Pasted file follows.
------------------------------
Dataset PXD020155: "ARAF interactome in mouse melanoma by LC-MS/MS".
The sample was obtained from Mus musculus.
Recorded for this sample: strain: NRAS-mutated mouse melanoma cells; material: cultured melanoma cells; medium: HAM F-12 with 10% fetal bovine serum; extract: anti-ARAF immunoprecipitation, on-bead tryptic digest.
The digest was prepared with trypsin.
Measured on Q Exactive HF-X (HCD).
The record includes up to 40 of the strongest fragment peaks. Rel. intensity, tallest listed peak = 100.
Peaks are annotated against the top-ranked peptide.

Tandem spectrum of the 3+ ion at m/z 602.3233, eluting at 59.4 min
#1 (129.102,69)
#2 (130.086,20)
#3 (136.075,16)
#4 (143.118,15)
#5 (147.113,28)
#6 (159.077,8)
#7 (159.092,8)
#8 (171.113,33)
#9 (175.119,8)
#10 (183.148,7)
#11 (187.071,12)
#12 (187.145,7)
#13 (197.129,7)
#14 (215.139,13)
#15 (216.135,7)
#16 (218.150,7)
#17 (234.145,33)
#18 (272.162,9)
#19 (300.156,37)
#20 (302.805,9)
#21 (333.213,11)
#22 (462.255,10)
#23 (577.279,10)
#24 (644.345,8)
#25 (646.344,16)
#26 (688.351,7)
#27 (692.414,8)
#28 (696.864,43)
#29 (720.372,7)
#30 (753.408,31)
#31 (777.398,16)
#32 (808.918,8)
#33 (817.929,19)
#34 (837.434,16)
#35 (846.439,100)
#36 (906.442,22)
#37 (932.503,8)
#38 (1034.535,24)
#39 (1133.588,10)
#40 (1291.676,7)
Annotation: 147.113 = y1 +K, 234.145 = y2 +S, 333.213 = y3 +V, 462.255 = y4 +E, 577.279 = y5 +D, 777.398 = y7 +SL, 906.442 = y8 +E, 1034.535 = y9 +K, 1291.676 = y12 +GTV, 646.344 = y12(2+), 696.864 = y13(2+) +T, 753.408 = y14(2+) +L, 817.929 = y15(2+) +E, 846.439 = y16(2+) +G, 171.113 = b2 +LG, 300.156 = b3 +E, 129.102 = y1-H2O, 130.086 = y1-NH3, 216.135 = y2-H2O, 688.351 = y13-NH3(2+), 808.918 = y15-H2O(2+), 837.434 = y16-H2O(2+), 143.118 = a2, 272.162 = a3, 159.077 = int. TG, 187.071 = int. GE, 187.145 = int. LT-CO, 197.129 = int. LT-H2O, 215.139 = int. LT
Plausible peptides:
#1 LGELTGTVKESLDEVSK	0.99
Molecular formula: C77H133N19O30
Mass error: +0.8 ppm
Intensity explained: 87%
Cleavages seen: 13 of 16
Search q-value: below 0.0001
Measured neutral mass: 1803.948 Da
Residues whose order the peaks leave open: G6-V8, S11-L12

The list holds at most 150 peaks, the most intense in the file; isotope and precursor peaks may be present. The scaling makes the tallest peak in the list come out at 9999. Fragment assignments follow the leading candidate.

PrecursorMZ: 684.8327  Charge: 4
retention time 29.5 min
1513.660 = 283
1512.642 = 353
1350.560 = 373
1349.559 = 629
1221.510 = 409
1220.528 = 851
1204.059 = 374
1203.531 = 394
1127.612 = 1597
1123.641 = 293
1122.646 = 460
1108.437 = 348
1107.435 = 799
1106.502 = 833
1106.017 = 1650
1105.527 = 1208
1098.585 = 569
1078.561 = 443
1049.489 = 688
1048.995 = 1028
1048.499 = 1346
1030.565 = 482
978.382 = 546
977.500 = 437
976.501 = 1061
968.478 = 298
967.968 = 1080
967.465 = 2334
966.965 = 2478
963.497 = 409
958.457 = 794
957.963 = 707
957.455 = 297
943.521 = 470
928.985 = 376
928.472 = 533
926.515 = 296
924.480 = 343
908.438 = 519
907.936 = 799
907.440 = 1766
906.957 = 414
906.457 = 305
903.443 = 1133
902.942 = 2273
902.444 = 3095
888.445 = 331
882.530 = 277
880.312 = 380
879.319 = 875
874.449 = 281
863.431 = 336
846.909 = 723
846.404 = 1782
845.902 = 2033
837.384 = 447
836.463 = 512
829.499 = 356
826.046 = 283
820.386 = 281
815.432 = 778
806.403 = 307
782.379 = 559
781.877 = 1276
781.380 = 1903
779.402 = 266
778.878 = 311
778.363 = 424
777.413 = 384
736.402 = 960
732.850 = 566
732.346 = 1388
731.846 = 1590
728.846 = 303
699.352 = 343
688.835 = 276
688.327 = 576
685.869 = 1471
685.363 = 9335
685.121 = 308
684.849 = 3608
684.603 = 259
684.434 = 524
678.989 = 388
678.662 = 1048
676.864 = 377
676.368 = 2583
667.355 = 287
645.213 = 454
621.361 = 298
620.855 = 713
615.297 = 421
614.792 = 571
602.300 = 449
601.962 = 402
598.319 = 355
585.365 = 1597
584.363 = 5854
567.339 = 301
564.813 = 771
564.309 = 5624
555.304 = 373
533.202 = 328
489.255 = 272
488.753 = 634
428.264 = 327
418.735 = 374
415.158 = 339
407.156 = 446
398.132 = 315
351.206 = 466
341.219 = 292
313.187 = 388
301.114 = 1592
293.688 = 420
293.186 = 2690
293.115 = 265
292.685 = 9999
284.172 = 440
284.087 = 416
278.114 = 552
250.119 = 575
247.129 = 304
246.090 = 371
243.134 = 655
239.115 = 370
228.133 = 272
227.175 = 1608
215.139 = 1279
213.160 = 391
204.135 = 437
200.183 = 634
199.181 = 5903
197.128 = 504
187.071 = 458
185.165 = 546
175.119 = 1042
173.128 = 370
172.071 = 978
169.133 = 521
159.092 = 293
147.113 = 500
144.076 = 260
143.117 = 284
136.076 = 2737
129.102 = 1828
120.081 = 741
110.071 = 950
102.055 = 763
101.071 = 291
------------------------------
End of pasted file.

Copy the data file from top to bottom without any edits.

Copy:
Dataset PXD020155: "ARAF interactome in mouse melanoma by LC-MS/MS".
The sample was obtained from Mus musculus.
Recorded for this sample: strain: NRAS-mutated mouse melanoma cells; material: cultured melanoma cells; medium: HAM F-12 with 10% fetal bovine serum; extract: anti-ARAF immunoprecipitation, on-bead tryptic digest.
The digest was prepared with trypsin.
Measured on Q Exactive HF-X (HCD).
The record includes up to 40 of the strongest fragment peaks. Rel. intensity, tallest listed peak = 100.
Peaks are annotated against the top-ranked peptide.

Tandem spectrum of the 3+ ion at m/z 602.3233, eluting at 59.4 min
#1 (129.102,69)
#2 (130.086,20)
#3 (136.075,16)
#4 (143.118,15)
#5 (147.113,28)
#6 (159.077,8)
#7 (159.092,8)
#8 (171.113,33)
#9 (175.119,8)
#10 (183.148,7)
#11 (187.071,12)
#12 (187.145,7)
#13 (197.129,7)
#14 (215.139,13)
#15 (216.135,7)
#16 (218.150,7)
#17 (234.145,33)
#18 (272.162,9)
#19 (300.156,37)
#20 (302.805,9)
#21 (333.213,11)
#22 (462.255,10)
#23 (577.279,10)
#24 (644.345,8)
#25 (646.344,16)
#26 (688.351,7)
#27 (692.414,8)
#28 (696.864,43)
#29 (720.372,7)
#30 (753.408,31)
#31 (777.398,16)
#32 (808.918,8)
#33 (817.929,19)
#34 (837.434,16)
#35 (846.439,100)
#36 (906.442,22)
#37 (932.503,8)
#38 (1034.535,24)
#39 (1133.588,10)
#40 (1291.676,7)
Annotation: 147.113 = y1 +K, 234.145 = y2 +S, 333.213 = y3 +V, 462.255 = y4 +E, 577.279 = y5 +D, 777.398 = y7 +SL, 906.442 = y8 +E, 1034.535 = y9 +K, 1291.676 = y12 +GTV, 646.344 = y12(2+), 696.864 = y13(2+) +T, 753.408 = y14(2+) +L, 817.929 = y15(2+) +E, 846.439 = y16(2+) +G, 171.113 = b2 +LG, 300.156 = b3 +E, 129.102 = y1-H2O, 130.086 = y1-NH3, 216.135 = y2-H2O, 688.351 = y13-NH3(2+), 808.918 = y15-H2O(2+), 837.434 = y16-H2O(2+), 143.118 = a2, 272.162 = a3, 159.077 = int. TG, 187.071 = int. GE, 187.145 = int. LT-CO, 197.129 = int. LT-H2O, 215.139 = int. LT
Plausible peptides:
#1 LGELTGTVKESLDEVSK	0.99
Molecular formula: C77H133N19O30
Mass error: +0.8 ppm
Intensity explained: 87%
Cleavages seen: 13 of 16
Search q-value: below 0.0001
Measured neutral mass: 1803.948 Da
Residues whose order the peaks leave open: G6-V8, S11-L12

The list holds at most 150 peaks, the most intense in the file; isotope and precursor peaks may be present. The scaling makes the tallest peak in the list come out at 9999. Fragment assignments follow the leading candidate.

PrecursorMZ: 684.8327  Charge: 4
retention time 29.5 min
1513.660 = 283
1512.642 = 353
1350.560 = 373
1349.559 = 629
1221.510 = 409
1220.528 = 851
1204.059 = 374
1203.531 = 394
1127.612 = 1597
1123.641 = 293
1122.646 = 460
1108.437 = 348
1107.435 = 799
1106.502 = 833
1106.017 = 1650
1105.527 = 1208
1098.585 = 569
1078.561 = 443
1049.489 = 688
1048.995 = 1028
1048.499 = 1346
1030.565 = 482
978.382 = 546
977.500 = 437
976.501 = 1061
968.478 = 298
967.968 = 1080
967.465 = 2334
966.965 = 2478
963.497 = 409
958.457 = 794
957.963 = 707
957.455 = 297
943.521 = 470
928.985 = 376
928.472 = 533
926.515 = 296
924.480 = 343
908.438 = 519
907.936 = 799
907.440 = 1766
906.957 = 414
906.457 = 305
903.443 = 1133
902.942 = 2273
902.444 = 3095
888.445 = 331
882.530 = 277
880.312 = 380
879.319 = 875
874.449 = 281
863.431 = 336
846.909 = 723
846.404 = 1782
845.902 = 2033
837.384 = 447
836.463 = 512
829.499 = 356
826.046 = 283
820.386 = 281
815.432 = 778
806.403 = 307
782.379 = 559
781.877 = 1276
781.380 = 1903
779.402 = 266
778.878 = 311
778.363 = 424
777.413 = 384
736.402 = 960
732.850 = 566
732.346 = 1388
731.846 = 1590
728.846 = 303
699.352 = 343
688.835 = 276
688.327 = 576
685.869 = 1471
685.363 = 9335
685.121 = 308
684.849 = 3608
684.603 = 259
684.434 = 524
678.989 = 388
678.662 = 1048
676.864 = 377
676.368 = 2583
667.355 = 287
645.213 = 454
621.361 = 298
620.855 = 713
615.297 = 421
614.792 = 571
602.300 = 449
601.962 = 402
598.319 = 355
585.365 = 1597
584.363 = 5854
567.339 = 301
564.813 = 771
564.309 = 5624
555.304 = 373
533.202 = 328
489.255 = 272
488.753 = 634
428.264 = 327
418.735 = 374
415.158 = 339
407.156 = 446
398.132 = 315
351.206 = 466
341.219 = 292
313.187 = 388
301.114 = 1592
293.688 = 420
293.186 = 2690
293.115 = 265
292.685 = 9999
284.172 = 440
284.087 = 416
278.114 = 552
250.119 = 575
247.129 = 304
246.090 = 371
243.134 = 655
239.115 = 370
228.133 = 272
227.175 = 1608
215.139 = 1279
213.160 = 391
204.135 = 437
200.183 = 634
199.181 = 5903
197.128 = 504
187.071 = 458
185.165 = 546
175.119 = 1042
173.128 = 370
172.071 = 978
169.133 = 521
159.092 = 293
147.113 = 500
144.076 = 260
143.117 = 284
136.076 = 2737
129.102 = 1828
120.081 = 741
110.071 = 950
102.055 = 763
101.071 = 291